On February 23, 2000, while working as a housekeeper for employer, claimant sustained a compensable injury to her back. Employer paid benefits for various periods of disability, and in 2003, following a dispute about claimant's entitlement to additional benefits, the commission entered an award for temporary total disability benefits commencing July 19, 2003, and continuing. Claimant returned to light-duty work with employer on August 1, 2004, at which time she was paid a gross weekly wage of $415.20 or higher, which was greater than her gross pre-injury average weekly wage of $310.93. Employer notified the carrier that claimant had returned to work, and the carrier ceased its payments of disability compensation.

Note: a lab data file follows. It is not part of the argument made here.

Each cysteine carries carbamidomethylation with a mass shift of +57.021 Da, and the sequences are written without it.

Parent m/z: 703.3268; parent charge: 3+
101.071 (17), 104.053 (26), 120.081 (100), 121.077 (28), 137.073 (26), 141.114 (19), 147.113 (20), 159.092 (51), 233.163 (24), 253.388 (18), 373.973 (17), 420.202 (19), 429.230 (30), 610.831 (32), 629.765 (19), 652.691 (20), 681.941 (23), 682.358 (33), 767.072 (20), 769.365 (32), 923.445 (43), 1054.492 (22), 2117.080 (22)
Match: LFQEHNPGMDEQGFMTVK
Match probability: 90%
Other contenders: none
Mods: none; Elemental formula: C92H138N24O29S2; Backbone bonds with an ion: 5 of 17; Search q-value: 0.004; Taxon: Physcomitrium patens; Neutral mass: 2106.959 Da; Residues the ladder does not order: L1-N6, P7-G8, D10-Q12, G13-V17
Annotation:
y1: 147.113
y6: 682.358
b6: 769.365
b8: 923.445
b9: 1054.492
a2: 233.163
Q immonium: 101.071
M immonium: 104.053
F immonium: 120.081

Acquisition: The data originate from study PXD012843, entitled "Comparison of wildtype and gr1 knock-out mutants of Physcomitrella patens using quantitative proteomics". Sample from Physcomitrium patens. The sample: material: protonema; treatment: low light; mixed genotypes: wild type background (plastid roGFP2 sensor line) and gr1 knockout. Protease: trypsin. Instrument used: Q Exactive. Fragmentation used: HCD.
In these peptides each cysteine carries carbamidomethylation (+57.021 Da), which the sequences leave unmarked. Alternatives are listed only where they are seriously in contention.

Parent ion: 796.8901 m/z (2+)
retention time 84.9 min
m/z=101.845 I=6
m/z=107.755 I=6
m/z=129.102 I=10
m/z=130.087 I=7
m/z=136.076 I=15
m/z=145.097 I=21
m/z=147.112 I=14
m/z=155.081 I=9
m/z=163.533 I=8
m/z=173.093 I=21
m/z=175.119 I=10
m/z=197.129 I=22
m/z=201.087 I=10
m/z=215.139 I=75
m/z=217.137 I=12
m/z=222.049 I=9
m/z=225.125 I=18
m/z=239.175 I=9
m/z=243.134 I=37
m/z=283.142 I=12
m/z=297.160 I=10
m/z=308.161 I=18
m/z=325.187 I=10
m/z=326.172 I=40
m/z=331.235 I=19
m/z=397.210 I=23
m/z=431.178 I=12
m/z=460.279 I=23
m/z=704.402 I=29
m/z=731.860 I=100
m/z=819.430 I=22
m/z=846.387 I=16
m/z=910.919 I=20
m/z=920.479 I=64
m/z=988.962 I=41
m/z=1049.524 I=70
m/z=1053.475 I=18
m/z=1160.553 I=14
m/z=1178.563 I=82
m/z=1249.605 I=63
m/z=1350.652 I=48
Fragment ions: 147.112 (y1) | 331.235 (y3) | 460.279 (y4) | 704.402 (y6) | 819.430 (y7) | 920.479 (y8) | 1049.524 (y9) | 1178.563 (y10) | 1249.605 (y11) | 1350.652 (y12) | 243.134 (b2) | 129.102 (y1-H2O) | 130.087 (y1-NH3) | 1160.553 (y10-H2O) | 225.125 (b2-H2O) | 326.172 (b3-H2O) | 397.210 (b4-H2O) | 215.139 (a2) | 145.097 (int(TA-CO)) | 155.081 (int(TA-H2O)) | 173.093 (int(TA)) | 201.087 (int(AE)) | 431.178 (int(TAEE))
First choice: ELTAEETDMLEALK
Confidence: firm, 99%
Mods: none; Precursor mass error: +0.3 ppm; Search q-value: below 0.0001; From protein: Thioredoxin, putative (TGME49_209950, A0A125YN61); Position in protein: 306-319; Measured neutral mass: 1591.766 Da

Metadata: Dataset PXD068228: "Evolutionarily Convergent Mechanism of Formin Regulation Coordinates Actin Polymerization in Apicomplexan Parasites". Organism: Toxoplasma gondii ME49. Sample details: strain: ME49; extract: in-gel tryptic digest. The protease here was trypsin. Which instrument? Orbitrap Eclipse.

Later that month, the commission sent its standard letter to the carrier indicating its records reflected an outstanding award and notifying the carrier that if payments had been terminated, it was required to file an executed termination of wage loss award form or an employer's application for hearing to end the award. The carrier responded that claimant had returned to work at a wage greater than her pre-injury wage and indicated that, although it had provided claimant with an agreement to pay benefits form and a termination of wage loss award form on two occasions, she had not signed the forms.